2. Unit 4 -- Body Dub (Tiefschwarz remix)
Another unstoppable tune remixed by Tiefschwarz. If you think Unit 4 is a great name -- which it is -- check out this awesome website, which is like a cross between 8-bit Nintendo skies and early rave -- genius! And nothing happens if you click on the image, which confused me for about five minutes. An impossibly intricate tune with tons of pathos, but the saddest part is about 3:30 in.
3. Chelonis R. Jones - One & One
Chelonis R. Jones hails from New York, but he's part of Get Physical, a label out of Berlin that's been rocking me hard -- thanks to Ronan who tipped me off to them in the first place. Why don't more people rate these dudes? Maybe it's cuz they unabashedly refer to themselves as 'deep house,' and there's nothing tastefully minimal about 'em in the slightest--this is total cheese, and it's fuckin' great stuff! Lots of syrupy vocals, full-on flowery weepy swirly discoriffic tunes, poptastic electro-bounce, hard and wacky acid, and not-so-faint whiffs of classic Chicago house. I mean, I'm glad Kompakt's been getting so much press and all, but there are literally dozens of other great German dance labels that have been regularly dishing out the goods--Perlon/Playhouse/Traum/Trapez and on and on. Anyway, Get Physical! The DJs/producers on the label have the best names; they sound kinda Chicagoey even -- Chelonis R. Jones, Booka Shade, DJ T, Lopazz, Voltique, Zoo Brazil. The best name, though, is M.A.N.D.Y., which sounds like something you'd see in pink puffy letters on a glossy rave flyer with a pic of Bart Simpson under it. M.A.N.D.Y. is German duo Patrick Bodmer and Philipp Jung, and why they call themselves M.A.N.D.Y. I have no idea, but I think it's awesome. Expect big things from them soon -- Kompakt golden boy Justus Koehncke did a remix of Chelonis R. Jones' 'I Don't Know', and I hear that Ada is working on a remix of a Booka Shade tune. Search out the whole Get Physical mix that was released this year, but especially the Chelonis stuff and DJ T - 'Philly' and DJ T - 'Phantomas'.
4. Rex the Dog -- I Look into Mid Air
Every song the shadowy Rex the Dog produces or remixes seems like a gift from the skies, and I've been assiduously collecting every 12" single, b-side, remix, and snippet of his work thus far. The worst thing about the Rex the Dog remix of Client's 'Radio' is Client--wish they'd just get out of the way and let Rex do his thing. Anyway, 'I Look into Mid Air' is the B-side to 'Frequency', and it's probably the cheesiest Rex track yet, but I love it. Makes me want to write an article and have Rex the Dog remix it into a goddamn masterpiece.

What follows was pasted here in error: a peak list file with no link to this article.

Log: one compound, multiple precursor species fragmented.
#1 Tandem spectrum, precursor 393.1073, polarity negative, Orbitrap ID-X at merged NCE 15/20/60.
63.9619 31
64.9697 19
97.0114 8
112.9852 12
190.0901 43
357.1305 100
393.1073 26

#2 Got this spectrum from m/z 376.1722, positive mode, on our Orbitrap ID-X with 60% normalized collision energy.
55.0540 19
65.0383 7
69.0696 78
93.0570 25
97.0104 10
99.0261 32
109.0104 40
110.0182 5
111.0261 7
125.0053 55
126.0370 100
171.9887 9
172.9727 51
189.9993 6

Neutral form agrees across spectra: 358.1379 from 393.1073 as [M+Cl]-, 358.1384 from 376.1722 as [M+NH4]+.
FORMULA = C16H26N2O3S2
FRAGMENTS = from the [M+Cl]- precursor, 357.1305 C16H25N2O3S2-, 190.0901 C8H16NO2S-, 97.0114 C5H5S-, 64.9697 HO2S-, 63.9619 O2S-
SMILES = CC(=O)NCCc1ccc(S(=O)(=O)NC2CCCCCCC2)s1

5. Micatone -- Plastic Bags and Magazines (Tiefschwarz remix)
The title's a little worrying--sounds unsettlingly electroclash, doesn't it? (Even kinda rhymes with 'Silver Screen Shower Scene' now that I think about it, though I still like that song.) The lyrics are pretty insipid (not as insipid as the 'slash dot dash dot dash' song or whatever the fuck it is on the new Fatboy Slim album), but yeah, they're pretty dumb, and the female vocals--just their timbre and resonance--even sound vaguely annoying. But lyrics, well, they don't matter, and about 4:30 in, something happens. Her vocals just melt into a "ooh" or "hmm" or something, and suddenly, as the vocal sample gets chopped up even further, into this "ah" sound that boings up and down like a spring with random inserts of "it's crazy," the track becomes impossibly, impossibly moving. God I'm a wuss.
6. The MFA -- The Difference It Makes (Superpitcher remix)
Let's not kid ourselves here--this is a straight-up trance anthem--maybe the most trancey thing Superpitcher's ever been involved with. (Apparently Danny Tenaglia's already phoned in asking for copies!) But while listening to it the other night while walking up Fulton Street, with the fog hanging over Fort Greene in this just so way, the epic glacial whoosh of it brought a tear to my eye. A song only needs to matter for one moment for it to matter at all, and it mattered so much that night.
12.11.04 @ 03:04 PM EST [link]
I'm tantalizingly closer to solving the mystery that is Rex the Dog, but not quite. Ends up it's definitely not Daniel Miller, as Andy Kellman had theorized. Nor is it Ewan Pearson, as some others had guessed. Hmm.
12.11.04 @ 02:17 AM EST [link]
NYC! Come support Paul Kennedy's excellent DJ night at Orchard Bar tomorrow night! With grime for the grimy, candy-pop for the poptastic, crunk for the crunksters, 2step for the 2steppers, jungle, dancehall...you get the idea. He even started spinning a special set of electro-house tunes last weekend the minute I walked in the room...the man's unstoppable! Come out and represent -- more details here.